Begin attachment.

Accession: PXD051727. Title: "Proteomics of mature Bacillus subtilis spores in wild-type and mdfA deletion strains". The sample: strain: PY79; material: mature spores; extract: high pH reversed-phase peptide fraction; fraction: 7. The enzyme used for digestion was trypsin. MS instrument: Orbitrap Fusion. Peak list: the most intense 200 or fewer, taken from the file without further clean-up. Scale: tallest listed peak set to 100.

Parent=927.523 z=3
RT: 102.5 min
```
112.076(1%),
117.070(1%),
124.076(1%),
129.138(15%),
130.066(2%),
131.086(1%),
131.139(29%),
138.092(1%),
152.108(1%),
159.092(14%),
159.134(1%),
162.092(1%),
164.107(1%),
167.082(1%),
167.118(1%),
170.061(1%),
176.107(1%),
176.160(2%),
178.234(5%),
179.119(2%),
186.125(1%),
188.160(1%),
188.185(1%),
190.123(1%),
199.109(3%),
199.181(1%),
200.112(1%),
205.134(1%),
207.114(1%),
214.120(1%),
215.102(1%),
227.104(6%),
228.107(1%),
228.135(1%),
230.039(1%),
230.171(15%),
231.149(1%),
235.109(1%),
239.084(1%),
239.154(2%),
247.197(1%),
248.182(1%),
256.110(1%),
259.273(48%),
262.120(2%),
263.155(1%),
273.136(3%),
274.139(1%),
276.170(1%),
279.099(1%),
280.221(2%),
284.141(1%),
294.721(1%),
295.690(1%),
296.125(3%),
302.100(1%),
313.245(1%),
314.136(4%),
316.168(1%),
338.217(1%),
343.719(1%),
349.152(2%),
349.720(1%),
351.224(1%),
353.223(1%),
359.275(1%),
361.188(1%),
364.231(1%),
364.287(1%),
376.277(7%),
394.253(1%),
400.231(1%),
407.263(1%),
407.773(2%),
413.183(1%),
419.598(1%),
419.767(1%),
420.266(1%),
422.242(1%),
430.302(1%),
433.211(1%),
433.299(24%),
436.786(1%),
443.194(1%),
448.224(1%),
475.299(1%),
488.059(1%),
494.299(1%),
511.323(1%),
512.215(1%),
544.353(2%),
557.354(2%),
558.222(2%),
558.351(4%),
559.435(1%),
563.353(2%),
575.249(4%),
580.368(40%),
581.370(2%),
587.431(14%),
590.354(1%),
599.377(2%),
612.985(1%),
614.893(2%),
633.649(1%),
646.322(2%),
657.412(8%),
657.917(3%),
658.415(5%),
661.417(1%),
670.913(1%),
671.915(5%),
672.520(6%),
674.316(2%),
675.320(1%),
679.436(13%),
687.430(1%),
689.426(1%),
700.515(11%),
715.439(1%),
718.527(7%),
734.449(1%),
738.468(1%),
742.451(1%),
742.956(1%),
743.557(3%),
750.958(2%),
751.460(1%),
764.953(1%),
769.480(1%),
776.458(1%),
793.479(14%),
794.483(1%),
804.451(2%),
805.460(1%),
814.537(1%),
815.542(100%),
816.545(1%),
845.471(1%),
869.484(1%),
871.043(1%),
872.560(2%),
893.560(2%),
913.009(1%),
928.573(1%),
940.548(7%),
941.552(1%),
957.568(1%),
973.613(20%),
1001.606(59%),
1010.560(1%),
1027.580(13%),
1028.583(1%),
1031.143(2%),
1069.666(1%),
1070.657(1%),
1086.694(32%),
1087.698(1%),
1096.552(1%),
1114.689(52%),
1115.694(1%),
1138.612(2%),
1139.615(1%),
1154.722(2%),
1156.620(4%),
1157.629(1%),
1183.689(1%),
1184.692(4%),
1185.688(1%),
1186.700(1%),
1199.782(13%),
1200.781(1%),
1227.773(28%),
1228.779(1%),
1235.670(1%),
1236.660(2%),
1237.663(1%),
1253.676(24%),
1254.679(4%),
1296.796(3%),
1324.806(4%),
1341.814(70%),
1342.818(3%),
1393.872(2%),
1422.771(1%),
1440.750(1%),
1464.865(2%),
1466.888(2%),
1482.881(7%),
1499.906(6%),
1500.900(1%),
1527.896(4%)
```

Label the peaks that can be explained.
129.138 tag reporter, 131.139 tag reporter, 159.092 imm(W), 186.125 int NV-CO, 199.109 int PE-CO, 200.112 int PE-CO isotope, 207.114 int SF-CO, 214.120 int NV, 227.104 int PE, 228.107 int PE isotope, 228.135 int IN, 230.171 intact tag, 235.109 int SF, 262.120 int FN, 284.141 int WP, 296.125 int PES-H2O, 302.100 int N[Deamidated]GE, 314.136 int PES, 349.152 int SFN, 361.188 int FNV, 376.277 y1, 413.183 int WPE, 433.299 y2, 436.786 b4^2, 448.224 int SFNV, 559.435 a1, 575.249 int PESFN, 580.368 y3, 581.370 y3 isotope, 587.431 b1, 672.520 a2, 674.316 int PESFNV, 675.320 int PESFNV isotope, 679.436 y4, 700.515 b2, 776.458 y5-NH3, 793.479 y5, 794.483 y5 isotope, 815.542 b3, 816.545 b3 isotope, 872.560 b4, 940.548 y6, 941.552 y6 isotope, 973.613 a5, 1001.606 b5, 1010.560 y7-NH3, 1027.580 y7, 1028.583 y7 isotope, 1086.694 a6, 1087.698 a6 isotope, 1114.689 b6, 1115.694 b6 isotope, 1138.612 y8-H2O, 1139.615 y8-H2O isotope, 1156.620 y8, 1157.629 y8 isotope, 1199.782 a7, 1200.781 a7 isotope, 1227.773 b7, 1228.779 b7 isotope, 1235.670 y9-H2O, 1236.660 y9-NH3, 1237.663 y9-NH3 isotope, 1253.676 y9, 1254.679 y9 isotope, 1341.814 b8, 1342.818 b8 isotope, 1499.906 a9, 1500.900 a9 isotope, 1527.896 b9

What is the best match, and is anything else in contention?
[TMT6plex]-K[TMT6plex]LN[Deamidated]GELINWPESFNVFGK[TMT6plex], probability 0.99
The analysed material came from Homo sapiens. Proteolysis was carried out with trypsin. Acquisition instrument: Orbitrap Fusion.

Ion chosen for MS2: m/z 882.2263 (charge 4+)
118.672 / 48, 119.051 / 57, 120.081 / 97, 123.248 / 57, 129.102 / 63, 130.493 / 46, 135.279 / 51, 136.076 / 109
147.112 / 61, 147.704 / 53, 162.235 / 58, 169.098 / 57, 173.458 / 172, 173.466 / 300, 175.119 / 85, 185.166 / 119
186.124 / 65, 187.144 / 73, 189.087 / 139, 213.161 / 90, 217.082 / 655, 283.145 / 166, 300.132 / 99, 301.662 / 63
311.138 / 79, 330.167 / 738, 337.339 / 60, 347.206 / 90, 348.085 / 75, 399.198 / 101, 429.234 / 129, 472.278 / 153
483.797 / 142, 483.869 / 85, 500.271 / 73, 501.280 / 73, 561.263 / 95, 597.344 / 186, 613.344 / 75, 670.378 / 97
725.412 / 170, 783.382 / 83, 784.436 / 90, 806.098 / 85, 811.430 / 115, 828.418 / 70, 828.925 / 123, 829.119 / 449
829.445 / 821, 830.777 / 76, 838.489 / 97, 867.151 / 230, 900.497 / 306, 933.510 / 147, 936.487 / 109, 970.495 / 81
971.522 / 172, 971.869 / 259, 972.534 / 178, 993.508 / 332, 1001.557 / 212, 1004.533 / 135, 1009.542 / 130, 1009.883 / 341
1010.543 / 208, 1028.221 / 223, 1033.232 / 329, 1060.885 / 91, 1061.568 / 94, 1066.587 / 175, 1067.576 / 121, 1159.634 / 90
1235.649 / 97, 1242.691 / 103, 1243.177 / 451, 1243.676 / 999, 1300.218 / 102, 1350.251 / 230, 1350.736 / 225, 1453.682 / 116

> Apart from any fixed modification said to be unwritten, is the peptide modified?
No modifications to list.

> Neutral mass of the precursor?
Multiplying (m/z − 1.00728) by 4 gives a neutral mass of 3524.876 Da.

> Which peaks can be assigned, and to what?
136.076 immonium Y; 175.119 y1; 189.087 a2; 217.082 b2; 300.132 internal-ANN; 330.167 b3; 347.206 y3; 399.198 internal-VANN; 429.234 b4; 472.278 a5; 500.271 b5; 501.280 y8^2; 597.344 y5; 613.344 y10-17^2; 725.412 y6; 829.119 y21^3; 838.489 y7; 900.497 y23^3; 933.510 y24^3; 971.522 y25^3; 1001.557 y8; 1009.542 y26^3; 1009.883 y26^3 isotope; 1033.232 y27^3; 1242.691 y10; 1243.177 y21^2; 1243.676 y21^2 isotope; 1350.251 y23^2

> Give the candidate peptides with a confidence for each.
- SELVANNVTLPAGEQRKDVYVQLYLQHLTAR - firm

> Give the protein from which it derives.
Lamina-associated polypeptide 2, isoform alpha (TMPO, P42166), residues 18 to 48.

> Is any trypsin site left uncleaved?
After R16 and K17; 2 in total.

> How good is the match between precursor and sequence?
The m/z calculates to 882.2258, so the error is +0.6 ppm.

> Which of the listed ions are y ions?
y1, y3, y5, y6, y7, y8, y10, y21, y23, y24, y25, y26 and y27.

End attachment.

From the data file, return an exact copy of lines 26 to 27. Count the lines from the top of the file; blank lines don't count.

188.160(1%),
188.185(1%),